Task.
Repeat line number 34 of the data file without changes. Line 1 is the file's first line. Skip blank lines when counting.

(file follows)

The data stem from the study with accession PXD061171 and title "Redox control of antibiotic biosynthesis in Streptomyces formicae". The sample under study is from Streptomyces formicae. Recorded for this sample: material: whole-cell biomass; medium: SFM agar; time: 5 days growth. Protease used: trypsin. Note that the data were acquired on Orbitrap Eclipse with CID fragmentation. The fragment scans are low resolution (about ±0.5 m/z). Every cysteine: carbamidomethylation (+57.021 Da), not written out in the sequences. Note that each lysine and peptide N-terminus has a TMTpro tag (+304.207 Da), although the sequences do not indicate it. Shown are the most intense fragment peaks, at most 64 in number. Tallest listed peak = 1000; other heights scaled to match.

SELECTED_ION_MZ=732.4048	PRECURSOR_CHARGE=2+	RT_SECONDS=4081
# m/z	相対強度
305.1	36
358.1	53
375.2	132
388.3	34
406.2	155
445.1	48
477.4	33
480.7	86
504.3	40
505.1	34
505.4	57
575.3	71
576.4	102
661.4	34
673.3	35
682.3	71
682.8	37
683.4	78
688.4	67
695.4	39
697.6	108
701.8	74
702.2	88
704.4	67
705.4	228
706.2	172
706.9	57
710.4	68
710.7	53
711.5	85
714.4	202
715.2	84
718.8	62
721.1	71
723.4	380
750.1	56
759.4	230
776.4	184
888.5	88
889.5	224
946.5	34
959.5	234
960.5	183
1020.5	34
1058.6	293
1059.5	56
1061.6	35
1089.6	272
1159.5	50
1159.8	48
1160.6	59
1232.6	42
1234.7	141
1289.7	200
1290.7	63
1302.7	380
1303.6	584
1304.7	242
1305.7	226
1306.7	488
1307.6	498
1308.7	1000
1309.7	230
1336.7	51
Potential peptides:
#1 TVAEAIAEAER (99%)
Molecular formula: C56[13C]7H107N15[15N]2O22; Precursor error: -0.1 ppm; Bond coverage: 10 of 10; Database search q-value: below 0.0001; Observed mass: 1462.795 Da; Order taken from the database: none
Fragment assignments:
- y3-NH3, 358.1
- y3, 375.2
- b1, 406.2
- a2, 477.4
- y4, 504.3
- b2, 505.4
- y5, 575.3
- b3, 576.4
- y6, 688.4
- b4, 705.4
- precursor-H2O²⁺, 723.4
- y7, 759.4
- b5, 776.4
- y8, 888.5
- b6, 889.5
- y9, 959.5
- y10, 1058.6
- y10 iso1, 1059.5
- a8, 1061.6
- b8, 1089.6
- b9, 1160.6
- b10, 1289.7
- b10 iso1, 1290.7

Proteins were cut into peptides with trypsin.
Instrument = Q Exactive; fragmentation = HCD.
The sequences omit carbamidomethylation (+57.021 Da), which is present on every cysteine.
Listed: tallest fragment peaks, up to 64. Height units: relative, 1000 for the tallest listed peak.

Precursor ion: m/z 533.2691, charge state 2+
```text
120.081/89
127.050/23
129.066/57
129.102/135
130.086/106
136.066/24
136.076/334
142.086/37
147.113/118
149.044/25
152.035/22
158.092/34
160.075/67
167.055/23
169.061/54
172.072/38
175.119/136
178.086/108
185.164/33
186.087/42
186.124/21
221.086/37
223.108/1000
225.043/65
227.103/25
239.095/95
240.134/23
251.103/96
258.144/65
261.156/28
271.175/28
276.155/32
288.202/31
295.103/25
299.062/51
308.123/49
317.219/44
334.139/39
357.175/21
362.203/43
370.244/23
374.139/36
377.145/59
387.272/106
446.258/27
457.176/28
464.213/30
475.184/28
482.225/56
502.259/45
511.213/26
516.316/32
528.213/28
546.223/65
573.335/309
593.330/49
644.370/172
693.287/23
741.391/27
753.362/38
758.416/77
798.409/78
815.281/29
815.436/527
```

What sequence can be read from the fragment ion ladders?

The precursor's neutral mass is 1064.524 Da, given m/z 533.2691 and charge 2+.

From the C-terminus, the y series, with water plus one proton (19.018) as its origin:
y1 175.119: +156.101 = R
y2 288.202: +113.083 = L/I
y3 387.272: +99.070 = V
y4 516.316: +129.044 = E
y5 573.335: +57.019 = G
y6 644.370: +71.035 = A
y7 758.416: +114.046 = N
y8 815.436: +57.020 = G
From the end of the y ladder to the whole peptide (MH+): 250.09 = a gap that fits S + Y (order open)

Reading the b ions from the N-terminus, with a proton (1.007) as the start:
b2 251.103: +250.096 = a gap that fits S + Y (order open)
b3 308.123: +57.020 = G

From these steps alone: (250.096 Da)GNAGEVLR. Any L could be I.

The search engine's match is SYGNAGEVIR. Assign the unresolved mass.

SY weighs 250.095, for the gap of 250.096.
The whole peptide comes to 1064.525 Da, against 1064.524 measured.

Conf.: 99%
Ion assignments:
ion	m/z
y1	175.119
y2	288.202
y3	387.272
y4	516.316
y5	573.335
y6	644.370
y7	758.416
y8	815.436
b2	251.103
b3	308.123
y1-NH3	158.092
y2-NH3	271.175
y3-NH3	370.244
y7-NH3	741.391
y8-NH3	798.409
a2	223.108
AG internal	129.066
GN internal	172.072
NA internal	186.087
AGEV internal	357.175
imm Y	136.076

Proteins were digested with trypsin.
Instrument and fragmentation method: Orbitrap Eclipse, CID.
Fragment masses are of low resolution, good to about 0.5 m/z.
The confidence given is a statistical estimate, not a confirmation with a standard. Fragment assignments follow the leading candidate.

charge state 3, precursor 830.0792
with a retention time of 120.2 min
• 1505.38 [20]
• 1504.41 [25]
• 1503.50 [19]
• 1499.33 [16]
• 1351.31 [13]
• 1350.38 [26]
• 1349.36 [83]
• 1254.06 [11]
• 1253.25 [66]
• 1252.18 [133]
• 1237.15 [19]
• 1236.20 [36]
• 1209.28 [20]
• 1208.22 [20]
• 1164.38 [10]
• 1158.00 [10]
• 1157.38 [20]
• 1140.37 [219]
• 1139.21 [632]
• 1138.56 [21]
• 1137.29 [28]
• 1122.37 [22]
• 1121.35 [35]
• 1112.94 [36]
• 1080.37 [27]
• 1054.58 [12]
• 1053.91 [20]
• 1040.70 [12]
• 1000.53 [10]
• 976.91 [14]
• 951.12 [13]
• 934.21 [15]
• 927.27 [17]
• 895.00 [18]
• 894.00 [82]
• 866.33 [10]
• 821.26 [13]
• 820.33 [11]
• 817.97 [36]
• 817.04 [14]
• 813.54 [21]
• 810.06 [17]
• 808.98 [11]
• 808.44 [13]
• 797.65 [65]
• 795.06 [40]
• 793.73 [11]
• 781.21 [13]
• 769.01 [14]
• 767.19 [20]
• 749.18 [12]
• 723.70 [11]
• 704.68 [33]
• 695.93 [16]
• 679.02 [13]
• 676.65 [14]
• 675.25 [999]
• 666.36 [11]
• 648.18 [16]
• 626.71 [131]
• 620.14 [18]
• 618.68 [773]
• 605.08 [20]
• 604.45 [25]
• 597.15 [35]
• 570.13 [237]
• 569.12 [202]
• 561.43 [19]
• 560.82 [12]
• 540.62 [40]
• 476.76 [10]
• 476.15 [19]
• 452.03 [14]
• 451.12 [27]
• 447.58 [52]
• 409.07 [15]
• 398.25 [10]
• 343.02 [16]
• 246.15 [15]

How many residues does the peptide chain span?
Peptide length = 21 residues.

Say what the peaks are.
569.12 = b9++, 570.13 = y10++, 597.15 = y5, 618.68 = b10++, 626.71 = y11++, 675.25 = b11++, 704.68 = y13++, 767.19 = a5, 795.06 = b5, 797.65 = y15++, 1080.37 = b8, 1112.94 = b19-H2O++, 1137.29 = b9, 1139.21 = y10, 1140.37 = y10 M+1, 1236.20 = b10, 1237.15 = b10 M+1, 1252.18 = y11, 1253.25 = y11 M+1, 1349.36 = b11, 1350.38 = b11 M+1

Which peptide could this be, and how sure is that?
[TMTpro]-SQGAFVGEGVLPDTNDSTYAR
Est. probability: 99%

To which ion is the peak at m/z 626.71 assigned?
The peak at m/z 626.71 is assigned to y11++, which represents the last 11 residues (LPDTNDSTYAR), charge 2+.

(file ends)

714.4	202